Overall, some aspects of Wild Country are worthy of respect, such as some of the performances and special effects. At the same time, it’s not a movie that I enjoy too much, and while it might be worth a single watch, it’s not something that would likely make someone’s top werewolf outings.


The Beast of Bray Road (2005)

Directed by Leigh Scott [Other horror films: Frankenstein Reborn (2005), Exorcism: The Possession of Gail Bowers (2006), Hillside Cannibals (2006), Dracula’s Curse (2006), The Hitchhiker (2007), Flu Bird Horror (2008), The Dunwich Horror (2008), The Penny Dreadful Picture Show (2013), Piranha Sharks (2016), The Penny Dreadful Picture Show Re-Animated (2018)]

It’s been many, many years since I’ve last seen this Asylum flick, and I have to admit that I’m happy about revisiting it. By no stretch is The Beast of Bray Road a great film, but it was better than what I remember it being, and though it’s still below average, it’s not altogether a terrible time.

Part of this is due to the way the story’s tackled, specifically in regards to the mysterious creature killing people. The characters aren’t sure if it’s Bigfoot, a werewolf, or some other unknown or as of yet undiscovered creature, and what’s more, when they find out it is a werewolf, the identity of the werewolf is still in question (leading to what I felt was an oddly solid conclusion).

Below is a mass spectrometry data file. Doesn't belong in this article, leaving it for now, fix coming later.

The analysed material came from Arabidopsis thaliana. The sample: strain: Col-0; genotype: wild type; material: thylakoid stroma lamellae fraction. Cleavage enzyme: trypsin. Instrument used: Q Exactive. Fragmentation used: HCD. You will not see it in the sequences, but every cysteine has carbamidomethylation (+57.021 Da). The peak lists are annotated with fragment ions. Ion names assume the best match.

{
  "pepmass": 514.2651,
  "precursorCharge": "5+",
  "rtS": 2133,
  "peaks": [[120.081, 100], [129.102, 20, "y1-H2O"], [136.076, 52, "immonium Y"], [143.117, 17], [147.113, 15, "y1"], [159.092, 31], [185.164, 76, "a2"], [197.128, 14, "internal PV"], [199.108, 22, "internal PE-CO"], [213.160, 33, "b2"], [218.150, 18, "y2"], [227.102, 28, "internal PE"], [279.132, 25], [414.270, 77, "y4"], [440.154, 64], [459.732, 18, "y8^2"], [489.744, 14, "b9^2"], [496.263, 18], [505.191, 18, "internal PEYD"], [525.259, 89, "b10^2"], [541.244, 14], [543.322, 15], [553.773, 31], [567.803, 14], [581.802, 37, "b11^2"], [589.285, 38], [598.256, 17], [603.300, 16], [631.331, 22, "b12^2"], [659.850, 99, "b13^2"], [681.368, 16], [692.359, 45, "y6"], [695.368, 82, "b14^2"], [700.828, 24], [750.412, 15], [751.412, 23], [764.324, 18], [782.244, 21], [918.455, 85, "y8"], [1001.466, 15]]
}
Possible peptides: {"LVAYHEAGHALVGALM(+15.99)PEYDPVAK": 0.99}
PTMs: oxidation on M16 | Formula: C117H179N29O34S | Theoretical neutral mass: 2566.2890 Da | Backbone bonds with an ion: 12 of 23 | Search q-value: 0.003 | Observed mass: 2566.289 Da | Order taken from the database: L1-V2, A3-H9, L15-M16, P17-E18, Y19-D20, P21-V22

Obviously it’s an Asylum movie, so it’s not perfect. My biggest personal gripe is the design of the creature, what with the long, almost dreadlock hair and the huge ears, but I also found it sort of amusing that, though a big deal is made out of the cycle of the moon during the final scene of the movie, it never once came up beforehand. Also, the license plates on the police vehicle clearly state California, and the film was indeed made in California, but it’s dedicated to “the Great State of Wisconsin” and Bray Road is, in fact, in Wisconsin (this film is partially based off mysterious sightings that took place around Elkhorn, a town in southern Wisconsin).

Oh, and this is a small thing, but there’s a character standing in the woods and makes an observation that, “There’s no birds,” and literally a second later you can clearly hear a bird chirping. It was more funny than anything, but talk about a mistake.

The special effects aren’t too shabby. They’re not great, but for a lower-budget picture, they’re serviceable. One woman gets a leg torn off and tries to crawl away in agony, and two poor brahs get torn apart, literally ripped in half, with organs and the like falling out of their torsos. It never looks as high quality as you’d hope, but hey, it’s something.